“If you go back again to 1969 you get the second album by The Band which has a very distinctive picture of the five members of the band in close up, on a road during a rain shower near Woodstock.
“They almost look like officers out of the American Civil War returning from the battle and that just sets your expectation, it sets the imaginative landscape in which the music itself is going to operate.”
Once the medium shrank to CD-size, the art shrank in importance too, he says.
“Nobody looks at REM’s Out Of Time and thinks well the thing that really fixed it for me was the look of the of the graphics on the cover. It simply doesn't work once you take it down below that 12 inch square.”
Once music got portable, the LP’s days were numbered, he says.
One of the things that brought about the end of the LP more than anything is the Walkman which comes along in the early 80s. And suddenly music is no longer something that is a domestic activity. It's the soundtrack to your life. “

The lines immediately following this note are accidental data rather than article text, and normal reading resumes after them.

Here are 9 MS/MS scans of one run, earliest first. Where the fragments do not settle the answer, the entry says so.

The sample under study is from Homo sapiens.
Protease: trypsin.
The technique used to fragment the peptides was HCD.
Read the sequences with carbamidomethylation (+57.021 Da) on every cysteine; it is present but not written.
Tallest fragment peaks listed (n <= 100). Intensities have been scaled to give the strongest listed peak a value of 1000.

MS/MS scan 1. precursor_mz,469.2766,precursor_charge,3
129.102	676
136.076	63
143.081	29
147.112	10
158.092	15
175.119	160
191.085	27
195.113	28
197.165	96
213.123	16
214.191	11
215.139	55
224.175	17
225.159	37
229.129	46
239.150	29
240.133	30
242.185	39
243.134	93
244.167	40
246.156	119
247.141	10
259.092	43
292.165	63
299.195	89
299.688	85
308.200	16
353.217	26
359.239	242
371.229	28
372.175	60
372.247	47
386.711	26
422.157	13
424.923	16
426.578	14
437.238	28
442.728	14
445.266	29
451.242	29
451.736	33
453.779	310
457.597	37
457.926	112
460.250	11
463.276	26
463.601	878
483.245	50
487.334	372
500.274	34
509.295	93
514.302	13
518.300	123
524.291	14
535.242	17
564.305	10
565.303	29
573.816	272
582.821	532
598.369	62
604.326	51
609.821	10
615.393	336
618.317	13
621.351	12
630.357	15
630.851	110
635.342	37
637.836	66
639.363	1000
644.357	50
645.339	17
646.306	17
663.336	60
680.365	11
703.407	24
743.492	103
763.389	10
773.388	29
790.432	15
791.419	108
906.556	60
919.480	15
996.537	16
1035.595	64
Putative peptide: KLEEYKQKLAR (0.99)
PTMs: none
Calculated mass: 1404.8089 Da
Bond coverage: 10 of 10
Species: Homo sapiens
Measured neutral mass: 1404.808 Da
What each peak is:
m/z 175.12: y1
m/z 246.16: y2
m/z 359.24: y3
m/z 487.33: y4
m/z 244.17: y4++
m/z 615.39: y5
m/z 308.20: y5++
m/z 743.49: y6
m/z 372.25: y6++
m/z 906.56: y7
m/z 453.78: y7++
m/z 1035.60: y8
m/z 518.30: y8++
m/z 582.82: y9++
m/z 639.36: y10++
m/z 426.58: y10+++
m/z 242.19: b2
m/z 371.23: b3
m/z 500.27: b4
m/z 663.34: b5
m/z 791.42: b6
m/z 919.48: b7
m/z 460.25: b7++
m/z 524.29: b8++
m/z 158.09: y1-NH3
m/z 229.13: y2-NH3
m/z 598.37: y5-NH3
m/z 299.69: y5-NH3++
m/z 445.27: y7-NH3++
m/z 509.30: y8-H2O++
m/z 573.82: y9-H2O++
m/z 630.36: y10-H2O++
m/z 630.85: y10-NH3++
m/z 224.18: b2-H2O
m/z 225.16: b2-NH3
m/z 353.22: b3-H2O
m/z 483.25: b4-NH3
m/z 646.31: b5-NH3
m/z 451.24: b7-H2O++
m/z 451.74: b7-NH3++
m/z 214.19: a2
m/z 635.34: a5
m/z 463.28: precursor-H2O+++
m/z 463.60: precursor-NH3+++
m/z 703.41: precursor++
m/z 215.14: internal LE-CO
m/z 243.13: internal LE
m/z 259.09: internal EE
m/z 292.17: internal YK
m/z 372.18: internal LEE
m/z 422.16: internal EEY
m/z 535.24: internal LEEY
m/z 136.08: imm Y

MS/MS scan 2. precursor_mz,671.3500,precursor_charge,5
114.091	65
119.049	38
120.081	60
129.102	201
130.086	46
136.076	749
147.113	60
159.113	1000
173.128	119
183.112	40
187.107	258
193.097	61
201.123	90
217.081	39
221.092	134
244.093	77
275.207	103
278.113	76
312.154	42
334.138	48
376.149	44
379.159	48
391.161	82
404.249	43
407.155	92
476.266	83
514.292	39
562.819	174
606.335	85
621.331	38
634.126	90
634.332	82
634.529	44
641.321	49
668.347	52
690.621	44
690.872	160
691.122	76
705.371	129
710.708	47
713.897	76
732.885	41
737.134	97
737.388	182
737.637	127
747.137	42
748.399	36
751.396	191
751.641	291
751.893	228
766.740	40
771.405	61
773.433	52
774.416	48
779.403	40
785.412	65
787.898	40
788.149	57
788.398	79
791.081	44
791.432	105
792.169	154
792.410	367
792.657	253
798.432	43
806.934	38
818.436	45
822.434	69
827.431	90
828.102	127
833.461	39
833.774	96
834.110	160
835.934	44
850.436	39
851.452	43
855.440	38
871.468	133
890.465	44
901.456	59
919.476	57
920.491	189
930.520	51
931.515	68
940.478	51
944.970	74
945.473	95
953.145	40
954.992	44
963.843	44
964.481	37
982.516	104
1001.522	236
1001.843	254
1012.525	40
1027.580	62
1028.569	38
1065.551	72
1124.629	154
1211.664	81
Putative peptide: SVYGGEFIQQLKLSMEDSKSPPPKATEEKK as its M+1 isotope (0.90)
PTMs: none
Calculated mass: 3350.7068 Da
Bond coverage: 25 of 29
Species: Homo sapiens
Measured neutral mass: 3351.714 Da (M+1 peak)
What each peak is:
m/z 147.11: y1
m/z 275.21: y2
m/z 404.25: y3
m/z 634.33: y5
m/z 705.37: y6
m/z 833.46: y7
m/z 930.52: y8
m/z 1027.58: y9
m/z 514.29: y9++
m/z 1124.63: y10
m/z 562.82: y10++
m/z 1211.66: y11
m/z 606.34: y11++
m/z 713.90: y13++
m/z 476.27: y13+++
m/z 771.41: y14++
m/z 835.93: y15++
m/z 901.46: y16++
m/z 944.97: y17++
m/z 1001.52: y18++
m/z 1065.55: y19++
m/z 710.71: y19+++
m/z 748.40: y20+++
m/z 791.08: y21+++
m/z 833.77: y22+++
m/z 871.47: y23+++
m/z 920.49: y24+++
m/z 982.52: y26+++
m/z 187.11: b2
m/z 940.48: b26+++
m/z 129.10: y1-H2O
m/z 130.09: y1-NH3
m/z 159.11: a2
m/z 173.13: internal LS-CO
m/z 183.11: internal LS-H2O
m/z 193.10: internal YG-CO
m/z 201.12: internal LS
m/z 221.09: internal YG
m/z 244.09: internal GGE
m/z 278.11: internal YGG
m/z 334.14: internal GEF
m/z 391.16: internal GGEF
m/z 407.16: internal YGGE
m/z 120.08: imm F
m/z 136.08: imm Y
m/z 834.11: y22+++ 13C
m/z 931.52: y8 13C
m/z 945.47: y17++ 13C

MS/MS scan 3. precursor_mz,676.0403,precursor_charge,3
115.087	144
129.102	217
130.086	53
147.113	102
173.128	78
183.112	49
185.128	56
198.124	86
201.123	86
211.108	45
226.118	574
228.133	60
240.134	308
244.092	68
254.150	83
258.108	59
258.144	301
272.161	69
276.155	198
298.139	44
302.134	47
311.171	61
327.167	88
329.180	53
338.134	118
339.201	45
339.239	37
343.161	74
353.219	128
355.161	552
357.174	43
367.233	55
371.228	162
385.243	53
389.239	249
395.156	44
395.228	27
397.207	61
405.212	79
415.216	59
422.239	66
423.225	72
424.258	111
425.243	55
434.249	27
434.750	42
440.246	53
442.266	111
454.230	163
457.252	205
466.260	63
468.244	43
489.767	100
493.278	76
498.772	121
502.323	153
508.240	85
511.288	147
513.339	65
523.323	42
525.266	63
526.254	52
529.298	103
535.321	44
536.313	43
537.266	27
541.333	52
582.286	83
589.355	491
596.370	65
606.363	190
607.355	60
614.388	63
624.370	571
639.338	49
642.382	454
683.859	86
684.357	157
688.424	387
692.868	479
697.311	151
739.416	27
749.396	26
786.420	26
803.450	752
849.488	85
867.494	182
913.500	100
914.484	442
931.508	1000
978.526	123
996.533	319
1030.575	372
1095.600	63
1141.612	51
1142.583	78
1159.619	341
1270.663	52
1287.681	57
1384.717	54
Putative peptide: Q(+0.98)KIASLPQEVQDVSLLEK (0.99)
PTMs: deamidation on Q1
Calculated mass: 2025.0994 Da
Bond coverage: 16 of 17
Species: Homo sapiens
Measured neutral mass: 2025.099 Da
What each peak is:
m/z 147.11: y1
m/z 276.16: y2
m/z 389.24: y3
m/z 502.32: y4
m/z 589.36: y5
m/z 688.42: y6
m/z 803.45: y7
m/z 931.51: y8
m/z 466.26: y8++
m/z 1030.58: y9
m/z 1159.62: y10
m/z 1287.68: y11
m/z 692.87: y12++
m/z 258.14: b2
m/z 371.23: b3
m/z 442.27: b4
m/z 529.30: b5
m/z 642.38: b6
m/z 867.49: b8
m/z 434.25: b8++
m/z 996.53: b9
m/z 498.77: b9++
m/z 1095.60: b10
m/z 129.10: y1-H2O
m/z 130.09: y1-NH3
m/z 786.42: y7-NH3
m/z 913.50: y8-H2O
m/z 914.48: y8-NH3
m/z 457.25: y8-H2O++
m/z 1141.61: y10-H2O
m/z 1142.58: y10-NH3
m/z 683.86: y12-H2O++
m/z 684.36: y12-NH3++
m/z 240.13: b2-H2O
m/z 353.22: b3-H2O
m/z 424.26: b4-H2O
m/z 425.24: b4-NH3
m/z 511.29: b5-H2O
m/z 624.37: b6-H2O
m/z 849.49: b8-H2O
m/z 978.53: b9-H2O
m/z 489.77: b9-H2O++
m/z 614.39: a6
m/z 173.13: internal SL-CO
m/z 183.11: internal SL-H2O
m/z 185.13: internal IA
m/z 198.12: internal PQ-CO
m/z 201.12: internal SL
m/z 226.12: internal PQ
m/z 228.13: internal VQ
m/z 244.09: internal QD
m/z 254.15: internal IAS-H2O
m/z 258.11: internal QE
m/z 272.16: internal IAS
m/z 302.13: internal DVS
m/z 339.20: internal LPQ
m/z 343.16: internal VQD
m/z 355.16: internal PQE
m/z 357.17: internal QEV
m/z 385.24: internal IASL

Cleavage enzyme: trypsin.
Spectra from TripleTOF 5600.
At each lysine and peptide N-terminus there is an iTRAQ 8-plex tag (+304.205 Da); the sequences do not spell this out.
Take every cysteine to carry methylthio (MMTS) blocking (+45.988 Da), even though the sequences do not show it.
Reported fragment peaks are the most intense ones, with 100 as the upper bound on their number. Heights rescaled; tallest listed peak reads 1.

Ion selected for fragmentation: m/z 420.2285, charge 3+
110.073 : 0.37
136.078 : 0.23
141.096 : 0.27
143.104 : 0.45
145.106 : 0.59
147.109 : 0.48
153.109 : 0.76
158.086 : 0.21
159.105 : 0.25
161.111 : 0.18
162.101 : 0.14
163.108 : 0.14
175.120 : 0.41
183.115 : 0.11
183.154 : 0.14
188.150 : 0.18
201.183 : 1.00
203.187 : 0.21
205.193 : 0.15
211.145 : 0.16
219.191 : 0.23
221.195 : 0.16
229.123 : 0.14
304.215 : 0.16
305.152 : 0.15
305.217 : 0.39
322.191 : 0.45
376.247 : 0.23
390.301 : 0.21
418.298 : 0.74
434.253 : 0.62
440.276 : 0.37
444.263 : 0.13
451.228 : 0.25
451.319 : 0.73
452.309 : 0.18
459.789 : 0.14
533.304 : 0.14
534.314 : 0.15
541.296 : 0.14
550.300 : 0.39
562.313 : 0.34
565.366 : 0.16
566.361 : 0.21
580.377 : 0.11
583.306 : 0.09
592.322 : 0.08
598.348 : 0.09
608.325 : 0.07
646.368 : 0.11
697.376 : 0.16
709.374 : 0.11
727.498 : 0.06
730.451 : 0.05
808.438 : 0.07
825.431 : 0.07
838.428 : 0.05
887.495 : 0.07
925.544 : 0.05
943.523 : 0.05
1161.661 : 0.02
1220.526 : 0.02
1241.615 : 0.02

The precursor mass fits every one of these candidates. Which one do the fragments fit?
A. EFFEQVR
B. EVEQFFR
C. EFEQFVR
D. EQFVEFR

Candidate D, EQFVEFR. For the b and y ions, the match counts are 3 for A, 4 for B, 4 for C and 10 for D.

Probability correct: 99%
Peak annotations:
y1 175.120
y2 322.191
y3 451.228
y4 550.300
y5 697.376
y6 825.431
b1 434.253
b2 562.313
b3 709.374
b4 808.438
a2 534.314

He says Michael Jackson’s Thriller combined with the emergence of MTV bookmarked the end of the LP era.
“So you know, it's the combination, it's the Walkman, it's the advent of the video, it's the sheer scale of its [Thriller’s] success which means it's no longer a secret society. And also the fact that not very far behind it you got the CD, which is another thing altogether.
“We all thought the LP would comfortably migrate to the CD, of course it didn't because CDs just ended up being longer, and longer, and longer. And nobody ever felt affectionate about a CD.”
So did the LP save Hepworth’s life?
“Well, during that period, you know, I suppose mainly in the 70s it was the key medium of cultural transmission for me.
“I learnt a huge amount through LP records, often by accident, they've shaped my world in a way that I think probably subsequent generations you could say the same thing about social media. They were as powerful as that back then. “
Partly he says because there was very little else to do in 1970s England.
“We're talking about a time, in the UK certainly, where there were two channels of television, that's all there were, and there wasn't a lot of radio. TV went off 11 at night and then the country closed down on Sunday.
“So you spent a long time indoors, and an LP is all one of the best ways to spend time and indoors and that's what I did. And that's what many people of my generation did.”